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As we know, Lasso regression has an objective of the form:

$\min_w \frac{||Xw - y||_2^2}{2n} + \alpha||w||_1,$

and Ridge regression has the form:

$\min_w ||Xw - y||_2^2 + \alpha||w||_2^2.$

My question is - why does the lasso regression objective contain the term $\frac{1}{2n}$ and ridge regression does not? Is there any logic in using mean squared error and not just squared error like in ridge objective?

I understand that this coefficient does not really matter - we can discard it and scale $\alpha$ to $2n\cdot \alpha$, but all the literature contains it so I am curious, if it has some reasoning.

I tried to search for the intuition of this on the internet but haven't found any explanation. Thanks in advance.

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  • $\begingroup$ I have seen this $\frac1{2n}$ in Andrew Ng's Machine Leaning course when discussing linear regression with gradient descent rather than Lasso regularisation. I suspect the $\frac1n$ was justified as a sort of mean while the $\frac12$ was so the partial derivative of the squared term had a coefficient of $1$ and could be left out. So probably another example of machine learning reinventing statistical methods and doing it differently for no good reason. $\endgroup$
    – Henry
    Nov 22, 2022 at 23:43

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Yours do not seem to agree with the usual definitions. For instance, James et al. (2013) An introduction to statistical learning: with applications in R, Springer (see Chap. 6) defines both the lasso and the ridge without dividing by the sample size.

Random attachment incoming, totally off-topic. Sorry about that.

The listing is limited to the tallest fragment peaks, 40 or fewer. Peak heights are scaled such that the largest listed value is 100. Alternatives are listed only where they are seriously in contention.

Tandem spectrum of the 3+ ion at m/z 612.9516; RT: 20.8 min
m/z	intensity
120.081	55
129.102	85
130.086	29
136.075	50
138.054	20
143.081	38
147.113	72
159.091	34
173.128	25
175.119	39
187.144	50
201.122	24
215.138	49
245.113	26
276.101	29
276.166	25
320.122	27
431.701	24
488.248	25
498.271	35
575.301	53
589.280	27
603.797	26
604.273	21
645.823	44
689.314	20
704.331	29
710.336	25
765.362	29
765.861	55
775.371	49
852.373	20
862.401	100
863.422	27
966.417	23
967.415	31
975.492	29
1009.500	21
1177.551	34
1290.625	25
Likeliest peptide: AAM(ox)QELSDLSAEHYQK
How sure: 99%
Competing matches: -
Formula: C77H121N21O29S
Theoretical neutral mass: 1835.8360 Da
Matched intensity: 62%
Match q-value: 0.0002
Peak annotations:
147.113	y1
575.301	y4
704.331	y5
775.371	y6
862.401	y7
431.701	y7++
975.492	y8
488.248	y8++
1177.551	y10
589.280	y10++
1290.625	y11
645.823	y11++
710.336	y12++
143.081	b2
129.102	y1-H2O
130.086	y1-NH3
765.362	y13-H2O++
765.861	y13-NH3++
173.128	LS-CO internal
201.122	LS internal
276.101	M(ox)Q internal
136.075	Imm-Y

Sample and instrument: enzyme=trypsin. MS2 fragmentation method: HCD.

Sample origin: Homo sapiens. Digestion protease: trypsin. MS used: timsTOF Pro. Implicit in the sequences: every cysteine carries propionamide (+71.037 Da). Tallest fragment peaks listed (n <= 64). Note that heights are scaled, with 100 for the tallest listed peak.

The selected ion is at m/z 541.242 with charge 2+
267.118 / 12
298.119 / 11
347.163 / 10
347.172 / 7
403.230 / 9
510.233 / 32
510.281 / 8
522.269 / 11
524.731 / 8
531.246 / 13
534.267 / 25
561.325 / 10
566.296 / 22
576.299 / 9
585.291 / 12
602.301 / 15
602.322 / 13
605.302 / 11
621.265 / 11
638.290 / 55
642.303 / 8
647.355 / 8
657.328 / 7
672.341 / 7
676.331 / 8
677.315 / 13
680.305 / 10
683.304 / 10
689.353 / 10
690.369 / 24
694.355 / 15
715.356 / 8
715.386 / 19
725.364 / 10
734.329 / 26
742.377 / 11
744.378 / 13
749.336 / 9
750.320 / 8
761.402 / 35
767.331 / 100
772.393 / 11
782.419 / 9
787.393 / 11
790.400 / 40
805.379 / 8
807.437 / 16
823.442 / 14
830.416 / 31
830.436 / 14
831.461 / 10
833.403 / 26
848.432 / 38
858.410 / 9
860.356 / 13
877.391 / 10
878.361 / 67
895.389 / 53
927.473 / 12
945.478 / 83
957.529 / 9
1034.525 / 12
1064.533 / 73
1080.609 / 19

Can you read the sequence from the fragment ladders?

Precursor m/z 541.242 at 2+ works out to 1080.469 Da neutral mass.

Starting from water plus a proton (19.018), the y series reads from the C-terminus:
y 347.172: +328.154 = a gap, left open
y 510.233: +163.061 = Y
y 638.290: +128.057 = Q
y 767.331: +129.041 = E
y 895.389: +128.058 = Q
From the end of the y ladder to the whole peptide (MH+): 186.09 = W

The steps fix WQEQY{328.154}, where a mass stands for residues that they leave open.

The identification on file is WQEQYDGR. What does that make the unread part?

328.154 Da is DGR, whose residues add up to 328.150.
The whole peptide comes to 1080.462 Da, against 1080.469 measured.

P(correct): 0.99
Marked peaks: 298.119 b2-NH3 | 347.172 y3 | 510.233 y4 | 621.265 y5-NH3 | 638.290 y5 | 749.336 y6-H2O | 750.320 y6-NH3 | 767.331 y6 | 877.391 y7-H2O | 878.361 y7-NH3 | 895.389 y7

Nevertheless, as you note, such a division is totally irrelevant as far as the estimates are concerned. One reason that I can think of as to why division by $n$ may make sense is when you want to cast your problem as an $M$-estimation, in which you minimize the average of your loss plus the penalty term with respect to your parameter. In this case, you might be interested in studying theoretical properties (e.g. consistency, limiting distribution, etc.). The average loss plus the penalty is typically an $\mathcal{O}(1)$, so under appropriate smoothness conditions, it will have a limiting distribution.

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    $\begingroup$ The textbook referenced in the answered can be downloaded (legally) from here. $\endgroup$ Nov 23, 2022 at 7:54
  • $\begingroup$ Ah, thanks @RichardHardy! It's cool they have made it accessible to everyone. Long life to open science! $\endgroup$
    – utobi
    Nov 23, 2022 at 7:56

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